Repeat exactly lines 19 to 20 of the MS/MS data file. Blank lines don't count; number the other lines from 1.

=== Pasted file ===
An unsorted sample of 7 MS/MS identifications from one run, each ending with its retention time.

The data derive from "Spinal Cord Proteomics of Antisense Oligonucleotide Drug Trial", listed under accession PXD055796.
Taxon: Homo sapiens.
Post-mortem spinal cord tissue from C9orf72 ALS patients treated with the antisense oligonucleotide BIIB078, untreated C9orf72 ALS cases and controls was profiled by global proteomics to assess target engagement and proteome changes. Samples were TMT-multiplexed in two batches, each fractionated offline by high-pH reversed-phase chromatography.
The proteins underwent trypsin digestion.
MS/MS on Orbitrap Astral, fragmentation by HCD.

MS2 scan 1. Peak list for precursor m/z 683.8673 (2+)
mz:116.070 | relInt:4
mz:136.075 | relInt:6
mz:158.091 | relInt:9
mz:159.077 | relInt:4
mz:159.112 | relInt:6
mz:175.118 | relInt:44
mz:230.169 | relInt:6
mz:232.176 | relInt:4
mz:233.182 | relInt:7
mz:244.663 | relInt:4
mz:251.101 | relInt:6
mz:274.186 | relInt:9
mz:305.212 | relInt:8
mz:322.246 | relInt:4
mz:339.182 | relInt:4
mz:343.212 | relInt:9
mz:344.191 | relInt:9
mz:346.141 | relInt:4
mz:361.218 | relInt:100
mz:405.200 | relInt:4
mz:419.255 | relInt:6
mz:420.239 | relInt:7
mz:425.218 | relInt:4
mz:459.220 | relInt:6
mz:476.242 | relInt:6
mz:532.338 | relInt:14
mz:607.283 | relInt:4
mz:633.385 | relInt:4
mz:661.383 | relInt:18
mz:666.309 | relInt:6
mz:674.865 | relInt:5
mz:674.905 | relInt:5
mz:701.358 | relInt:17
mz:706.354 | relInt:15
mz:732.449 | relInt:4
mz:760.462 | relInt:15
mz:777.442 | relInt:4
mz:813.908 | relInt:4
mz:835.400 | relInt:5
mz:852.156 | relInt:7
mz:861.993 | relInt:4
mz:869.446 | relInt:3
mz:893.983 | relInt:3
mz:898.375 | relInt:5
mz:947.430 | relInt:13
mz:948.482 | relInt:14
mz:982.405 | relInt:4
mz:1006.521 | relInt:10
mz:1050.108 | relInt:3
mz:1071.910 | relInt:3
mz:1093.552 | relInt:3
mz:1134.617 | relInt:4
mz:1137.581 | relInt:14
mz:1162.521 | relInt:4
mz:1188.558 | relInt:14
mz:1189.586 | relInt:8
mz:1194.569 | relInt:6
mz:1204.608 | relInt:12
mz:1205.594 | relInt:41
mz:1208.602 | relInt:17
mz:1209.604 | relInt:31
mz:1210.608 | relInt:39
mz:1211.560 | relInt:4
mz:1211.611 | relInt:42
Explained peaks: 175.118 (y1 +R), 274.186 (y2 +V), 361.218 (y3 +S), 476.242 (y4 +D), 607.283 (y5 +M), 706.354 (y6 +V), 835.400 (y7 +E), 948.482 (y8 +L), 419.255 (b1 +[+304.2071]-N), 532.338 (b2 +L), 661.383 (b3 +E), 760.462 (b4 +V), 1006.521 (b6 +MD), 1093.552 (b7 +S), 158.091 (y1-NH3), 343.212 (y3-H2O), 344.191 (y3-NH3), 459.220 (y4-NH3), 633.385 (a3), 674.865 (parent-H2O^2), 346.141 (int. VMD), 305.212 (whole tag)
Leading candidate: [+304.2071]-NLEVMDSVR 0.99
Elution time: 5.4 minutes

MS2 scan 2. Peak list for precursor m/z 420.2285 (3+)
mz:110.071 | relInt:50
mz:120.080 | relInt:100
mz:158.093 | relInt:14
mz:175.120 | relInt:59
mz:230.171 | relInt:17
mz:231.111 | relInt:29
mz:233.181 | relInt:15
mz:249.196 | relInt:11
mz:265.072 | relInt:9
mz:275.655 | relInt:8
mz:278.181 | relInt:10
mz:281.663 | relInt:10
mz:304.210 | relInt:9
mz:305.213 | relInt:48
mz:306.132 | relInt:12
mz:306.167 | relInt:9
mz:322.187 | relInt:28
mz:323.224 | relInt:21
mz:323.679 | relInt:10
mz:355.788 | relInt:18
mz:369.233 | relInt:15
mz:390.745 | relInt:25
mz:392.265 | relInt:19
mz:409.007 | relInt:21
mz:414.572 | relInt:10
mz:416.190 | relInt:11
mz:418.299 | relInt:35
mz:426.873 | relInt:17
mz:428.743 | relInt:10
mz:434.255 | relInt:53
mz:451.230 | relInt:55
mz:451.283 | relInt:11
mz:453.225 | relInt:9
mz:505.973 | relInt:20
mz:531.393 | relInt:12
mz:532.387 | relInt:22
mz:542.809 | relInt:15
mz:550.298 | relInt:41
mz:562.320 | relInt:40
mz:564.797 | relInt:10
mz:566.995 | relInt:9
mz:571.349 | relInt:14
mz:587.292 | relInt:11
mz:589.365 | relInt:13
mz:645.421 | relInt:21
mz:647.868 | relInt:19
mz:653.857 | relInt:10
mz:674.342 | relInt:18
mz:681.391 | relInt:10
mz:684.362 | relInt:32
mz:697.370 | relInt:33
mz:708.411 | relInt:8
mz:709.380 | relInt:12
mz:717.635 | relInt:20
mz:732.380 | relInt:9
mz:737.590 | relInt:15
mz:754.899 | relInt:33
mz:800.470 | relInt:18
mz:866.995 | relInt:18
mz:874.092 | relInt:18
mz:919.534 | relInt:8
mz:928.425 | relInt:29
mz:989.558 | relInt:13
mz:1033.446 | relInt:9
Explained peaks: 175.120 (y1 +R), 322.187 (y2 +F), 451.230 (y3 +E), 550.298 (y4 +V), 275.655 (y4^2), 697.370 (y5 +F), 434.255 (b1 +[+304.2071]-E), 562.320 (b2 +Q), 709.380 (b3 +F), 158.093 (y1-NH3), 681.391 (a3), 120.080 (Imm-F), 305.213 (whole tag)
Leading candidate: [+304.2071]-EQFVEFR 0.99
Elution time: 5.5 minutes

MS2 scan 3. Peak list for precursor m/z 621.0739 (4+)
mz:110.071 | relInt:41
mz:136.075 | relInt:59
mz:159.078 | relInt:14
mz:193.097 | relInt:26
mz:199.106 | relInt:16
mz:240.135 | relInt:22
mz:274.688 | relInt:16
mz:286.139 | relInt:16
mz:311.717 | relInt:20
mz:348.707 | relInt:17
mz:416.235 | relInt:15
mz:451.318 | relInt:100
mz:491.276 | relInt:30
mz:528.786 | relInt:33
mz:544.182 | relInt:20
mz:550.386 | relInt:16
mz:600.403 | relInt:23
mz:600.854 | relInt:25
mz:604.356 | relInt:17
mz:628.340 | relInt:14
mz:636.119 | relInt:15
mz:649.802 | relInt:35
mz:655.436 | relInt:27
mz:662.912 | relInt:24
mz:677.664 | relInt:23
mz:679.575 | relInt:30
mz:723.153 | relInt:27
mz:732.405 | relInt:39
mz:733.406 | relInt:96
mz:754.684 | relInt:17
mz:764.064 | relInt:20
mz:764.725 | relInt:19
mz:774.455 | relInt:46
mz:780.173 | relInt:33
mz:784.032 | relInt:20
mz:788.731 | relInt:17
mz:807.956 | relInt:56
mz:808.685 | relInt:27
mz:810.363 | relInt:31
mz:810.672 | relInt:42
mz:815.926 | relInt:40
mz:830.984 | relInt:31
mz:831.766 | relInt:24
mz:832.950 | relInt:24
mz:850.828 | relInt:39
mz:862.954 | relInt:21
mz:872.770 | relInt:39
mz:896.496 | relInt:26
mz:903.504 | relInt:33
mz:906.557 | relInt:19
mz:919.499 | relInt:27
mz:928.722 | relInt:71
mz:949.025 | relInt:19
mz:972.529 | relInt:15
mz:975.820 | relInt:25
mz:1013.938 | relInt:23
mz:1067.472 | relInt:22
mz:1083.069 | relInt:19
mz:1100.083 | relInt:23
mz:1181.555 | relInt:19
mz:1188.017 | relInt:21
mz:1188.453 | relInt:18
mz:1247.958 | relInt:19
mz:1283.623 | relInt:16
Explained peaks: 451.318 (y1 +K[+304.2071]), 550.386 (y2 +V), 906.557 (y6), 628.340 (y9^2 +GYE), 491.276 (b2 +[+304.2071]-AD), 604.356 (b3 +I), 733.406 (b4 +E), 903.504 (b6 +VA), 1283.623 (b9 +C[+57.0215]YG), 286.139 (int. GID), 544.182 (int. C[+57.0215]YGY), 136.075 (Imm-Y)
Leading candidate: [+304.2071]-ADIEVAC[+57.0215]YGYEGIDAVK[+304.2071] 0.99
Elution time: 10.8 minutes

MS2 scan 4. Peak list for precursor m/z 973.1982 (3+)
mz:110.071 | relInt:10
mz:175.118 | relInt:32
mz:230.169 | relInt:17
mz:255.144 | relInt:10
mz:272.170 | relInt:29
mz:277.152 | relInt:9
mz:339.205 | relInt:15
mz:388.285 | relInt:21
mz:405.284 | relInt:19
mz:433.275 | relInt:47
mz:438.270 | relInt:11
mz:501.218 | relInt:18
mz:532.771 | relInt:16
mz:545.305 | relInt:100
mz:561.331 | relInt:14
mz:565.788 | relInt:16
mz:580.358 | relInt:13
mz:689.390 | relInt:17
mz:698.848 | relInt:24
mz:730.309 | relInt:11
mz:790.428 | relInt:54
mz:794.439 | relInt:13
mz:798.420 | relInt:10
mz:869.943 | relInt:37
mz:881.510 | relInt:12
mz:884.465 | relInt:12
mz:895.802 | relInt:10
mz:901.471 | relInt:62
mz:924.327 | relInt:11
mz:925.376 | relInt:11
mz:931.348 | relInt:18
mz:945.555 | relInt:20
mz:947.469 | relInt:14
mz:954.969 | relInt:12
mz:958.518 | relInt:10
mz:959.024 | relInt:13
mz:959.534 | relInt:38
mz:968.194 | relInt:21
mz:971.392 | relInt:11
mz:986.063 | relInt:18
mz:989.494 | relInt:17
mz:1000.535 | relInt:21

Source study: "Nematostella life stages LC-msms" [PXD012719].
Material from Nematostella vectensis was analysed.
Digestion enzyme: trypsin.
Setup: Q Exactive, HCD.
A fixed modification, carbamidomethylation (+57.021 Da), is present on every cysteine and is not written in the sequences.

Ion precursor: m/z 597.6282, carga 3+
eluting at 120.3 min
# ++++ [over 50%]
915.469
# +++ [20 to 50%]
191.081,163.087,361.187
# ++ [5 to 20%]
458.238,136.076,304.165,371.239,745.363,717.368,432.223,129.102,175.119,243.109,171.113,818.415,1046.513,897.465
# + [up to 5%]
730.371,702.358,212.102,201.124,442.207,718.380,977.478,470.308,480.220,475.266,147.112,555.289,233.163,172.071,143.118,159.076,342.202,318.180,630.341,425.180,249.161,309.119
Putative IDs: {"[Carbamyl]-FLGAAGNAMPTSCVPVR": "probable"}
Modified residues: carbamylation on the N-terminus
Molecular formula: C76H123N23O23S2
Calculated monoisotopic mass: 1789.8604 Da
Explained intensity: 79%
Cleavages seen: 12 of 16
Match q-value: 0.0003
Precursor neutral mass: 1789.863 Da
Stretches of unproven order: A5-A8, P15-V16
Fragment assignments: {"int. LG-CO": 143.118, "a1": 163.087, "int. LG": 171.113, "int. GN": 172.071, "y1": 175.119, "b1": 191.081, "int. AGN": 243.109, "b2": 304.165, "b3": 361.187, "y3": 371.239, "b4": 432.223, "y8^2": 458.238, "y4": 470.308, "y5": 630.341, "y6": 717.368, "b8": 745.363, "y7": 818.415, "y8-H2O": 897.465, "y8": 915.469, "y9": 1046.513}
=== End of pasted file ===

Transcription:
mz:274.186 | relInt:9
mz:305.212 | relInt:8